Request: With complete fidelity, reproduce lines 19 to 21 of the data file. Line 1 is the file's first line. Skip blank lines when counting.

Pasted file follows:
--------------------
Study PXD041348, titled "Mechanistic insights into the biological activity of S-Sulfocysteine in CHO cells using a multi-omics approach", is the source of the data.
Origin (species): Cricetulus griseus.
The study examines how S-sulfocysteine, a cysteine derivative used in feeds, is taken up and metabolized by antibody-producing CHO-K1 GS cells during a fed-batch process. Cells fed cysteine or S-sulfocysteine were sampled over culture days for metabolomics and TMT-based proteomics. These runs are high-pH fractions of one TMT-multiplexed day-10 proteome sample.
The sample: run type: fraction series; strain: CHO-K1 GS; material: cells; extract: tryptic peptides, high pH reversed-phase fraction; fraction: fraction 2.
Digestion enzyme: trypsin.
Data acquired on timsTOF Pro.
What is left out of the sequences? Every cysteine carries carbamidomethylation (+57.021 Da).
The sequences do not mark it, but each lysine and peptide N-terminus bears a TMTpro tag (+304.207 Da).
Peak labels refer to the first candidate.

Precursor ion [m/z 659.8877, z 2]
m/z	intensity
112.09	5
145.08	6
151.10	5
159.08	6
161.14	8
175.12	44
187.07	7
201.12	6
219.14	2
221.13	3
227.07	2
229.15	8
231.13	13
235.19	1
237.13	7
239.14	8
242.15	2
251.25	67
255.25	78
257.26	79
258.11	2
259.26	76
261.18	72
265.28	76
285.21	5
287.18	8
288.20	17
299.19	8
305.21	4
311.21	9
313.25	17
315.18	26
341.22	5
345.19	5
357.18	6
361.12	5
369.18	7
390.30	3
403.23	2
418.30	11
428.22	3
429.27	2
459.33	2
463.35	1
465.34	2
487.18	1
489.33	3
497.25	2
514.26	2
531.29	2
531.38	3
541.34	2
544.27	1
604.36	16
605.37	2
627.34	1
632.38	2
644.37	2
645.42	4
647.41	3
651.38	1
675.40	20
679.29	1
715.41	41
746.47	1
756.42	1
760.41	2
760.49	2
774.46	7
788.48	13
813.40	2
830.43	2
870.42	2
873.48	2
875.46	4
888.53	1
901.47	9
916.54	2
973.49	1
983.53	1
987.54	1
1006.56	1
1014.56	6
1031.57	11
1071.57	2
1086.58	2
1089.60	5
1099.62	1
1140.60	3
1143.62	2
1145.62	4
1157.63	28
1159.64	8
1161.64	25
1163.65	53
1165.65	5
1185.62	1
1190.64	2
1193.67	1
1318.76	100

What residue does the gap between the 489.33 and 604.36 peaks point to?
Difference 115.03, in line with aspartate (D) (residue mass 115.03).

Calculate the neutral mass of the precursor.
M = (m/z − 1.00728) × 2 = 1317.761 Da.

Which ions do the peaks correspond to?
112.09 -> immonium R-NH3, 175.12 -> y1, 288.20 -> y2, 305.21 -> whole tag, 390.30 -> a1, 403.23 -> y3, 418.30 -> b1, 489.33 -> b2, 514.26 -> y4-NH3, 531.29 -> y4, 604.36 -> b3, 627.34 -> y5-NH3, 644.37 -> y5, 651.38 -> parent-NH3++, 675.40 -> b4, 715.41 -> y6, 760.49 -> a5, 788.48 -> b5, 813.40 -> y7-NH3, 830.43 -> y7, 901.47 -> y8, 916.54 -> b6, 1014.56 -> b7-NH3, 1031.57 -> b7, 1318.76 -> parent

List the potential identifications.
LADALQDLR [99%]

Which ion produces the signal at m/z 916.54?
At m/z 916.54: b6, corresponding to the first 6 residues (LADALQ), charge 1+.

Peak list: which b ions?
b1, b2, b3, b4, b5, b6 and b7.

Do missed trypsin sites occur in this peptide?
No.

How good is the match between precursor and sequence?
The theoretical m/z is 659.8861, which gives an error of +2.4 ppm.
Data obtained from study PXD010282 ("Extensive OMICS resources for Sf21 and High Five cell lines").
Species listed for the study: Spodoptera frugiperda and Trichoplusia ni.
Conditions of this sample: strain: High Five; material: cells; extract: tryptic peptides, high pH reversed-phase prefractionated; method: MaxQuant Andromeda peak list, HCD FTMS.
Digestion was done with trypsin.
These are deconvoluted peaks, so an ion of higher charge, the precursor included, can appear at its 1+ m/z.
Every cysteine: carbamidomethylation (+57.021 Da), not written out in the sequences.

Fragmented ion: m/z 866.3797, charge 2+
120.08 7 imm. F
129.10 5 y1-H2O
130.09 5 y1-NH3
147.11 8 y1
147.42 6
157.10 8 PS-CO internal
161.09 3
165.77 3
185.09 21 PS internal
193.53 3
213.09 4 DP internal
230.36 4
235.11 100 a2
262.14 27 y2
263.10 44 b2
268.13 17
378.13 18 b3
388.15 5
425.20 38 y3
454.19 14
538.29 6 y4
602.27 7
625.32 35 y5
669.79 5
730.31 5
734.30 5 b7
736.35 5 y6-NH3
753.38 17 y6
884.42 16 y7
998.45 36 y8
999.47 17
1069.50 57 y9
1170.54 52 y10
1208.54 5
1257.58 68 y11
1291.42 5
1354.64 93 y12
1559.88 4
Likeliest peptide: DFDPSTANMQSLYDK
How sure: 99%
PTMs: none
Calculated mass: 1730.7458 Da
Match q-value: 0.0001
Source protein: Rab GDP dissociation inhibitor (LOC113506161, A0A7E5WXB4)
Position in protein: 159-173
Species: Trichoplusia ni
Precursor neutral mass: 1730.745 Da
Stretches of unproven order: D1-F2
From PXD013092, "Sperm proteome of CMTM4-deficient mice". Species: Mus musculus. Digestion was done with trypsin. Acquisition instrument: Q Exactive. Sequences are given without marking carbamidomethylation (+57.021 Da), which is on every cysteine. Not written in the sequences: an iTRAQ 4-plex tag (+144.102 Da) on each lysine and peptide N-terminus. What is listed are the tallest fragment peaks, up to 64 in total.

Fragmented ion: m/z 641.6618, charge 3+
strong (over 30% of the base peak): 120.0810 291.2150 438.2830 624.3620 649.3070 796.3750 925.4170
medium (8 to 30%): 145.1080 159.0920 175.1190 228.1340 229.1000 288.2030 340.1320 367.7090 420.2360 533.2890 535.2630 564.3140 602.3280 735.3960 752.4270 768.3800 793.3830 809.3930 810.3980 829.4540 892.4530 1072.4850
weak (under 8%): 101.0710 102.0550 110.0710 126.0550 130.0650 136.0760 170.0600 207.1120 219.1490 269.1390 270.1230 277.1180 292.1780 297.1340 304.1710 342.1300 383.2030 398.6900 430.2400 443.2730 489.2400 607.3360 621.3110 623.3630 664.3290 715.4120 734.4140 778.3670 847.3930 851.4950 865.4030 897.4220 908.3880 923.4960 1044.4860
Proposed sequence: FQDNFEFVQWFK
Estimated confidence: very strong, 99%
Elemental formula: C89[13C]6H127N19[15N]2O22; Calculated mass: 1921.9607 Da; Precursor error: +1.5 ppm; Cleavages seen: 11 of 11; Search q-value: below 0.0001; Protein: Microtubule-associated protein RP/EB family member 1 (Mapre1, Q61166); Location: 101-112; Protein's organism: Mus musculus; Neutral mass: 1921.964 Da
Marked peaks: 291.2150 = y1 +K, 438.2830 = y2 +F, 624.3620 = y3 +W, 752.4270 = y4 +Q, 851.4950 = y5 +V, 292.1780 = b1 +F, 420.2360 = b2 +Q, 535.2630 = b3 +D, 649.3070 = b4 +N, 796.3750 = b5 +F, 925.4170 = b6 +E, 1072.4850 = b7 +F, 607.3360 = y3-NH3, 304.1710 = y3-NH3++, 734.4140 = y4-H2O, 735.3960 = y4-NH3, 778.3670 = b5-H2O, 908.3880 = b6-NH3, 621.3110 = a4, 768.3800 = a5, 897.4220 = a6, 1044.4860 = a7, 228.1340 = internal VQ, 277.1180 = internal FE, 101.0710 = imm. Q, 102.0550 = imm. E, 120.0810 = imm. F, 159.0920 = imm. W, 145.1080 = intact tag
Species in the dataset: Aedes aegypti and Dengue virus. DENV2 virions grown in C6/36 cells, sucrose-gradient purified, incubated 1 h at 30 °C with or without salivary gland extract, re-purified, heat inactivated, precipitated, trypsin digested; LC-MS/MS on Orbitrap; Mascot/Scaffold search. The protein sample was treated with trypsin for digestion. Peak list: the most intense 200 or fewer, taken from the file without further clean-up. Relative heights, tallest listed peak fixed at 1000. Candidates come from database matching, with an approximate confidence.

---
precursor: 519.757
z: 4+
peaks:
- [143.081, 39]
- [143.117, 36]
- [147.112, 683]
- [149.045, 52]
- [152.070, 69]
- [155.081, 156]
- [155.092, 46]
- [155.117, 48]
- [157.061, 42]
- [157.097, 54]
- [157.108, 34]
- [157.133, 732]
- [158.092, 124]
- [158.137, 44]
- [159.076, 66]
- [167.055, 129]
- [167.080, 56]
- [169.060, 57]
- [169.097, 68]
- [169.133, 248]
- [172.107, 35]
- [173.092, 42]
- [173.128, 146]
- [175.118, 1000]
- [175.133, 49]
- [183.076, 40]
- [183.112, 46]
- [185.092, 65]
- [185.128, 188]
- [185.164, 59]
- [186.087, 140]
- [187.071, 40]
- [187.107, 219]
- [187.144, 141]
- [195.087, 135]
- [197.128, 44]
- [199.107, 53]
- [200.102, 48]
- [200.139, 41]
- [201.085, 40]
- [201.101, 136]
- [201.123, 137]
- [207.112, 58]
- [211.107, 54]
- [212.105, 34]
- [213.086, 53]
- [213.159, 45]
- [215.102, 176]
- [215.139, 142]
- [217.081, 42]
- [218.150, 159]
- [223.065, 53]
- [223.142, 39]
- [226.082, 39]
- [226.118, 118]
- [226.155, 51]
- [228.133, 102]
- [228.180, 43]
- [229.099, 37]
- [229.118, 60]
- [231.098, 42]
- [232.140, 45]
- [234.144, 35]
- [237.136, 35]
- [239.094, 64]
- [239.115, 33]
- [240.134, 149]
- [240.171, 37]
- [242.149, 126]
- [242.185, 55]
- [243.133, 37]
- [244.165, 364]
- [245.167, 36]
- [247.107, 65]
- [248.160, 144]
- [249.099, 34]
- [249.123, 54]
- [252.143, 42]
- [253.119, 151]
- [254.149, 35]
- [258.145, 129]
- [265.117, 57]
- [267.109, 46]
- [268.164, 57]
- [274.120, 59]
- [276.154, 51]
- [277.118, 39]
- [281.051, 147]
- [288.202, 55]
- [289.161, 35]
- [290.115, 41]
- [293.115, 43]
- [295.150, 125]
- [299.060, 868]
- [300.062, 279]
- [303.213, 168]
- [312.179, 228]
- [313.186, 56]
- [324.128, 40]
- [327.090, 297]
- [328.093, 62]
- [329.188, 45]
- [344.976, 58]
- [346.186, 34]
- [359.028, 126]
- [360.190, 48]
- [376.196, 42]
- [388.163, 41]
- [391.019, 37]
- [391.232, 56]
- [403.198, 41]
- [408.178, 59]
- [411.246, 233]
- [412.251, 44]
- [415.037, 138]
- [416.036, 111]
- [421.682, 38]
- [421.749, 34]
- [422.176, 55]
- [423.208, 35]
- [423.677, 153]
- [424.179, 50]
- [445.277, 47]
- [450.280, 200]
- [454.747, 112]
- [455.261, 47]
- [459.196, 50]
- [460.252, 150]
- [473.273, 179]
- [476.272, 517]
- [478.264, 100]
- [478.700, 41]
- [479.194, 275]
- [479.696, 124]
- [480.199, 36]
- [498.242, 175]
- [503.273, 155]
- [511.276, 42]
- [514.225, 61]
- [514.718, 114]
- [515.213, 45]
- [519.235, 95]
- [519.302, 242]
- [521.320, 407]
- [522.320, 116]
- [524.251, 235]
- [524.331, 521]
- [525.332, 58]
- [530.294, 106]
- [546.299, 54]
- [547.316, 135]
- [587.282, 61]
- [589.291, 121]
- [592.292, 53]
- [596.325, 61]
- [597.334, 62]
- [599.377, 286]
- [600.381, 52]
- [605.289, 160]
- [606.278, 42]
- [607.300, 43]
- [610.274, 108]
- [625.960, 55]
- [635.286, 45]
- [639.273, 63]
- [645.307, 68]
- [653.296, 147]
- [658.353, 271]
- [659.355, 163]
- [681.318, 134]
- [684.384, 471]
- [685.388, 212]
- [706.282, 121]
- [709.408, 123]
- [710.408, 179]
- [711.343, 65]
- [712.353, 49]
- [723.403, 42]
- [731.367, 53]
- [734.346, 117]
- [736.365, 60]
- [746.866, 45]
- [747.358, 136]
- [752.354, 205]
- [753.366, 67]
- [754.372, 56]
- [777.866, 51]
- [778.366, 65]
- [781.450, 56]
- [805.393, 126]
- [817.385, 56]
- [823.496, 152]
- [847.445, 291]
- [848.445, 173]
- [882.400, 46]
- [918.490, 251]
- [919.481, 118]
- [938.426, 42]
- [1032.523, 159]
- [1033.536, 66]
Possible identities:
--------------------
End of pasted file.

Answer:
201.12	6
219.14	2
221.13	3